On the Cover:
The thick, sulfuric-acid clouds of Venus hide its surface from conventional imaging techniques. Scientists have turned to cloud-piercing radar to "see" through to the surface. Soviet Venera
and U.S. Pioneer
orbiters returned radar data that scientists have compiled into images and maps of the planet's surface. Earth-based radar systems, such as the Arecibo Radio Telescope in Puerto Rico, can also be used to study Venus. Here is an Arecibo image of a region southeast of Lakshmi Planum in the northern hemisphere. Purples and blues represent smooth areas, while greens and yellows are rougher areas.
Donal Campbell, Arecibo Observatory and Paul Fisher, Brown University
Volume 6, number 5
Venus by Radar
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(Planetary Society members only)
3 A Talk With Thomas O. Paine: Louis Friedman sits down with the Chairman of the President's National Commission on Space.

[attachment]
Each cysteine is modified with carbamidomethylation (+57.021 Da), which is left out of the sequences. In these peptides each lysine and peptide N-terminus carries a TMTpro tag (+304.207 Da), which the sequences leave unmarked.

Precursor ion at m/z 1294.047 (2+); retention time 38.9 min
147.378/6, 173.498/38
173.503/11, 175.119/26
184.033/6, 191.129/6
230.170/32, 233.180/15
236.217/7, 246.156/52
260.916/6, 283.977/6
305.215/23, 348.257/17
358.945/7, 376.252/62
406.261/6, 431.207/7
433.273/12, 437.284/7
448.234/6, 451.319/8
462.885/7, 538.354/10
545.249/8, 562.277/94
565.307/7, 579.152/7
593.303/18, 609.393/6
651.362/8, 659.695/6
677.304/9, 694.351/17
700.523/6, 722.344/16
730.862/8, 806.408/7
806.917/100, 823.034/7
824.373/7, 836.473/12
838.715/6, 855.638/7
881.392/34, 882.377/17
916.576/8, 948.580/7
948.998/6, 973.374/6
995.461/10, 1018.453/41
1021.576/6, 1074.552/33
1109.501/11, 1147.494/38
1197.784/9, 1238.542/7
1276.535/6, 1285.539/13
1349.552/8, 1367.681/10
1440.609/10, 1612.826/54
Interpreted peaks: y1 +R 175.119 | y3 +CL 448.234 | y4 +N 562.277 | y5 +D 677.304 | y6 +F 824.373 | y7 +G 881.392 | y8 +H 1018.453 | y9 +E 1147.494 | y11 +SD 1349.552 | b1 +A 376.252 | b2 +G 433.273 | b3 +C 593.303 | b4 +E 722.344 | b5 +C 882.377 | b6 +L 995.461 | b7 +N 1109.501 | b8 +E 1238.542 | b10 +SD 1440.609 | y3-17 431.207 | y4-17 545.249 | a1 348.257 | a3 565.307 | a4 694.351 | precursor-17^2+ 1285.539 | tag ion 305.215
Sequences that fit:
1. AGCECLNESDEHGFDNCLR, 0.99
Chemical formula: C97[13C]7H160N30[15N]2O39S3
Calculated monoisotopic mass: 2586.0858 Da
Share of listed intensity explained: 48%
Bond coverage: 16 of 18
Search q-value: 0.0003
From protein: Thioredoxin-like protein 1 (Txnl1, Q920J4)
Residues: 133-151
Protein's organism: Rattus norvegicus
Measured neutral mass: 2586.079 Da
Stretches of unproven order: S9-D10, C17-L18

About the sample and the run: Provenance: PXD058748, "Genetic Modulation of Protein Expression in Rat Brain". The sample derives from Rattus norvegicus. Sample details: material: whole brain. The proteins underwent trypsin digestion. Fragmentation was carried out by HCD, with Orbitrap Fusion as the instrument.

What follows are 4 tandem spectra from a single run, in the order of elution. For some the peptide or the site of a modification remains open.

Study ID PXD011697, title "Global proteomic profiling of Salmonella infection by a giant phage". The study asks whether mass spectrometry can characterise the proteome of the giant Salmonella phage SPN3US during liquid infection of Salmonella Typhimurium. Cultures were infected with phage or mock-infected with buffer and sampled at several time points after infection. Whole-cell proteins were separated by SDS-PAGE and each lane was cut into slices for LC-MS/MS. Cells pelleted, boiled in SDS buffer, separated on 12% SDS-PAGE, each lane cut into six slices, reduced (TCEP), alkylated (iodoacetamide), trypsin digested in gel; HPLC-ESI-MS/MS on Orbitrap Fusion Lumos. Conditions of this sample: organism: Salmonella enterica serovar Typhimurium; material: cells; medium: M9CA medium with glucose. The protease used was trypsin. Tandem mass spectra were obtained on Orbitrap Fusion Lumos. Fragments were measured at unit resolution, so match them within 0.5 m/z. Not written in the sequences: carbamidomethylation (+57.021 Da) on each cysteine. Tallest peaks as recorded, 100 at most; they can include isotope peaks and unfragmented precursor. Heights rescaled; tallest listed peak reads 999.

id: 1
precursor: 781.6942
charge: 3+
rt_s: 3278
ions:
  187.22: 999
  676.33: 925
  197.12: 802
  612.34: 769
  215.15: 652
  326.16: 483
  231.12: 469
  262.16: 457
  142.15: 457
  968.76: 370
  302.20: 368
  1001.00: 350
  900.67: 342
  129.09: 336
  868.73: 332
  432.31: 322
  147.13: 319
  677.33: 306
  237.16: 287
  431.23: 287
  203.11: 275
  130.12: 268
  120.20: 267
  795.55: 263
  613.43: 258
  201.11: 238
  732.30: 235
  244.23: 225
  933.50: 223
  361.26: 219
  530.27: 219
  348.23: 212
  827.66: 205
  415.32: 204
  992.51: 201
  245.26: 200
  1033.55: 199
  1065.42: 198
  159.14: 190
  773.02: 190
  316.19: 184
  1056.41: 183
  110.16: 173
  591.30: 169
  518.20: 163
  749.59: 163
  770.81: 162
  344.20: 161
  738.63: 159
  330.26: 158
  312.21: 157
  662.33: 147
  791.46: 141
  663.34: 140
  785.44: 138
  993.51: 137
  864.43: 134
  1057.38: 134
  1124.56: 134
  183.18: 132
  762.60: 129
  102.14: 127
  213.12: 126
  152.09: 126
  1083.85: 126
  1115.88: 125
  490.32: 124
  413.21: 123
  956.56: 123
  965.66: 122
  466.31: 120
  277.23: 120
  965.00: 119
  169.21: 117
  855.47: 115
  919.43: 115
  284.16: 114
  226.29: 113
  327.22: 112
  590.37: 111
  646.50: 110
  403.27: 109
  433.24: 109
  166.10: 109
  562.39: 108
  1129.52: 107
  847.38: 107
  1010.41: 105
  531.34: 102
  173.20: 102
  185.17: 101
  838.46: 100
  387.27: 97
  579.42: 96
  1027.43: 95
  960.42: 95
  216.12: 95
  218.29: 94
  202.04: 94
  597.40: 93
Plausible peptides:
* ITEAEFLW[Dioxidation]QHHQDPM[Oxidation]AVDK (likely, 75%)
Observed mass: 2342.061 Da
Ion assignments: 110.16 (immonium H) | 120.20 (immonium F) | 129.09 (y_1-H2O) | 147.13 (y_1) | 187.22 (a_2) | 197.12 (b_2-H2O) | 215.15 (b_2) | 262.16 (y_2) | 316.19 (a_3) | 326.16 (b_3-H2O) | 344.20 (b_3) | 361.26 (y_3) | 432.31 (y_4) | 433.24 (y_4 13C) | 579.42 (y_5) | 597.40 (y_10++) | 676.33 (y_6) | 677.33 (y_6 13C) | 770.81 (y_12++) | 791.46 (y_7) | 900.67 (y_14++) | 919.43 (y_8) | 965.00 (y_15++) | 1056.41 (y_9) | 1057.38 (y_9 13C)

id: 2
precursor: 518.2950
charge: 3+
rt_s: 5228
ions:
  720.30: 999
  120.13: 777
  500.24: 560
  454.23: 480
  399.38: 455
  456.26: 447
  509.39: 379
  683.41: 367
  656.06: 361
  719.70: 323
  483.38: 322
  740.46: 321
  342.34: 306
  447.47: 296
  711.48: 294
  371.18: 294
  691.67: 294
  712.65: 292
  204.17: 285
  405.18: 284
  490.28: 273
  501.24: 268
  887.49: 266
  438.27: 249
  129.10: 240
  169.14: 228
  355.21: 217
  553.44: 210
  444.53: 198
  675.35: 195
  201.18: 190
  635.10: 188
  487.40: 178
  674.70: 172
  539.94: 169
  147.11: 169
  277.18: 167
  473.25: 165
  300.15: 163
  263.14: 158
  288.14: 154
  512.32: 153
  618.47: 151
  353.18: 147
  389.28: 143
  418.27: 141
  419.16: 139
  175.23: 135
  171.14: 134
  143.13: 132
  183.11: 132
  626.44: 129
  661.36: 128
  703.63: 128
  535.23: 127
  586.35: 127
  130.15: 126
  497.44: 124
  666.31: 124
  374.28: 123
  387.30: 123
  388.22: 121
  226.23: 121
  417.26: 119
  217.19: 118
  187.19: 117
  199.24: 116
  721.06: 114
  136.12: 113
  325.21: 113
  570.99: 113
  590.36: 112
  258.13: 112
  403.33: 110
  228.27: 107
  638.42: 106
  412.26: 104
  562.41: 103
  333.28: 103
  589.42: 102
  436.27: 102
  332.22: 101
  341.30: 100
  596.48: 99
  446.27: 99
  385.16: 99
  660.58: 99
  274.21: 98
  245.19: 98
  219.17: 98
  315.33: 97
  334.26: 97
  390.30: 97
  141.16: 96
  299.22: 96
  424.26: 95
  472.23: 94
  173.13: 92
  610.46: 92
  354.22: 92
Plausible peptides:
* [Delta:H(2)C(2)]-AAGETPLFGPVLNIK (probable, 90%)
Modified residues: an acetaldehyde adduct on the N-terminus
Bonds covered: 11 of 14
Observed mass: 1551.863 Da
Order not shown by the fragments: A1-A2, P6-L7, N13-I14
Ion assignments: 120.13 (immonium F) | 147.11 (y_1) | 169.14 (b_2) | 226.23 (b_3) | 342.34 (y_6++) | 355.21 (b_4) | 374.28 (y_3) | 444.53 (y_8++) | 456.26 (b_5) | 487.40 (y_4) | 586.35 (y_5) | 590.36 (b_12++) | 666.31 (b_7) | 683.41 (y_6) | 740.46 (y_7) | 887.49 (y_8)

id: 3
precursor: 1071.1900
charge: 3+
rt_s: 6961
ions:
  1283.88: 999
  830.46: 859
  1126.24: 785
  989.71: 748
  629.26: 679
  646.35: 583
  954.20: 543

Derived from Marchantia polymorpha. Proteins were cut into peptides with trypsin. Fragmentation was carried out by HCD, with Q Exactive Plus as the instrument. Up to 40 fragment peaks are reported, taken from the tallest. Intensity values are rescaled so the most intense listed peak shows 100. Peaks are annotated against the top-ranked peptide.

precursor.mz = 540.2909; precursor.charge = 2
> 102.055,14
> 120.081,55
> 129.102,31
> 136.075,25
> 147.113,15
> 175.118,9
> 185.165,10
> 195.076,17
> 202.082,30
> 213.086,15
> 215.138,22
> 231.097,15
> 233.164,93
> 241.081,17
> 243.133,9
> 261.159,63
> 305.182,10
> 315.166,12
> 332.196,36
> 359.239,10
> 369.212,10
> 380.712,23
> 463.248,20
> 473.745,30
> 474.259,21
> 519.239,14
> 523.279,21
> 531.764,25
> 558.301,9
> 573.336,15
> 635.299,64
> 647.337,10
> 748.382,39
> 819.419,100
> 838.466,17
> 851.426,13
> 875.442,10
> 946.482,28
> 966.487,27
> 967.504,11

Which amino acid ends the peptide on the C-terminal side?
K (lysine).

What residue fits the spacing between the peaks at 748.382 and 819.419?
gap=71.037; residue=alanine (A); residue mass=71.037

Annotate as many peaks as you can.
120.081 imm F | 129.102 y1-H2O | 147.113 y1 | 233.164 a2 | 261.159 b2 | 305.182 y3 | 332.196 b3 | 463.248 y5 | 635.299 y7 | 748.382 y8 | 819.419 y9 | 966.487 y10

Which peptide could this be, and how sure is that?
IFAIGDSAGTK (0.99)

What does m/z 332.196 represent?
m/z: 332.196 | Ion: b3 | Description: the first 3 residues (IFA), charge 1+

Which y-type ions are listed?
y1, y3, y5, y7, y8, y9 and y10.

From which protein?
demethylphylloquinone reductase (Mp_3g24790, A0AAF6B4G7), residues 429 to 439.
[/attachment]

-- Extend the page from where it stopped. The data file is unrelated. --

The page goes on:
7 A Time to Act: Louis Friedman presents an editorial on how we got where we are, and where we're going.
8 New Results from Venera 15 and 16: N. A. Armand, V. L. Barsukov, and A. T. Basilevsky showcase exciting new results from Venus.
11 The Stars Our Destination? The Feasibility of Interstellar Travel: Robert L. Forward looks at the options for traveling beyond our solar system.
10 News & Reviews NASA decisions, past and future.
27 Society Notes Volunteer network, the New Millennium Committee, and Halley's Comet.
An asteroid or comet headed for Earth is the only large-scale natural disaster we can prevent. Working together to fund our Shoemaker NEO Grants for astronomers, we can help save the world.
Pretty pictures and